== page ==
Title: Return to Self-Reliance
Author: Patrick Dunn
Date: 2010
Source: Fifth Estate #384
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In “Self-Reliance” Emerson tells us that our alienation consists of living in a world that does not manifest our genius. We trust only in society and do not trust in fate. Society is built on a secondary selfhood that has its limits in the order of calculation. Its founding principles are conformity and consistency. Its relations are governed by envy, property, and debt. In society we are “ashamed before the blade of grass and the blowing rose.” We practice a false morality, as if in apology for our existence. Our original powers are sacrificed at the altar of a ghostly civilization.

A total revolution is announced in the concept of self-reliance, which is an automatic trust in fate. The fatal self is the aboriginal self, beyond the narrow personhood of name and custom. It is the unknowable self of instinct and spontaneity, the primordial self of god, daimon, and genius. The empowerment of this self is everywhere lost in society, its cosmic force projected into idolatrous symbols. A life sustained at the fountain of self-reliance is a life of absolute nobility and affirmation. To drink from this fountain is to trust innocently in the necessity of one’s path, without time for judgment or explanation.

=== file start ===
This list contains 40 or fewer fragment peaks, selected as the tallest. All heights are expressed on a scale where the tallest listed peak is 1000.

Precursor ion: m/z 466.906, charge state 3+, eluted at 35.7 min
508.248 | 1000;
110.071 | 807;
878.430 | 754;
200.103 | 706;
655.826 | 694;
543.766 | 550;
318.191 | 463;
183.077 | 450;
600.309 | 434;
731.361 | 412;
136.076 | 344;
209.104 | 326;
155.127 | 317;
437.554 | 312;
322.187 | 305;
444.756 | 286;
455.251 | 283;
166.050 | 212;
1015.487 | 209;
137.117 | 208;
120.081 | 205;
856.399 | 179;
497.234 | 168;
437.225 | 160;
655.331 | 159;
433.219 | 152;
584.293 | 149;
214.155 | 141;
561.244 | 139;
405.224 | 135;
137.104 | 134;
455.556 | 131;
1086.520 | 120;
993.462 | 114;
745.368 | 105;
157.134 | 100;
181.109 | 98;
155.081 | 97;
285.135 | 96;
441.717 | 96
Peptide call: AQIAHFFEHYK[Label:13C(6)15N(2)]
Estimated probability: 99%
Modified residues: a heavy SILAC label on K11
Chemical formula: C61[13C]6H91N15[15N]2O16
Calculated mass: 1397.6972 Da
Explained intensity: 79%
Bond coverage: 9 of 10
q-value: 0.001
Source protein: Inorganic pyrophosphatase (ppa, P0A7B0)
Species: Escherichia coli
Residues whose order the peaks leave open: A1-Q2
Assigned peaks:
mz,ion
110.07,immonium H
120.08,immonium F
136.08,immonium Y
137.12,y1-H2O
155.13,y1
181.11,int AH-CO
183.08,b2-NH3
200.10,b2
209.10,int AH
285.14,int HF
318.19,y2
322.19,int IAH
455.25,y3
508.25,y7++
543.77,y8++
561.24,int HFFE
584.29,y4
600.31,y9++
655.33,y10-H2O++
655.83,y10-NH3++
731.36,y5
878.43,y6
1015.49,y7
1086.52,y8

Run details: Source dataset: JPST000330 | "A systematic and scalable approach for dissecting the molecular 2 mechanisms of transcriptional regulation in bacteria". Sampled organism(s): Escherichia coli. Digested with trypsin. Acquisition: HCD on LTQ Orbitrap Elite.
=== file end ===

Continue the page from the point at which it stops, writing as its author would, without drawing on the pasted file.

The liberty of self-reliance is simple, wild, and immediate. It springs from the assurance that whatever one is, in one’s most original nature, is just. This is a justice inherent in the forces of nature itself. Opposed to it stands the moral order of civilization, which institutes an enslavement of these aboriginal forces. Morality is the discipline of the pale, reactive subject, who counts and is accounted. Its techniques are inseparable from the spectacular order of knowledge and mediation. The moral act is performed for the sake of being known, judged, surveyed; it establishes all life in relation to a universal scale of credit and debt, crime and punishment. The rudiments of the whole bloody machinery of mass society are contained in this subjection.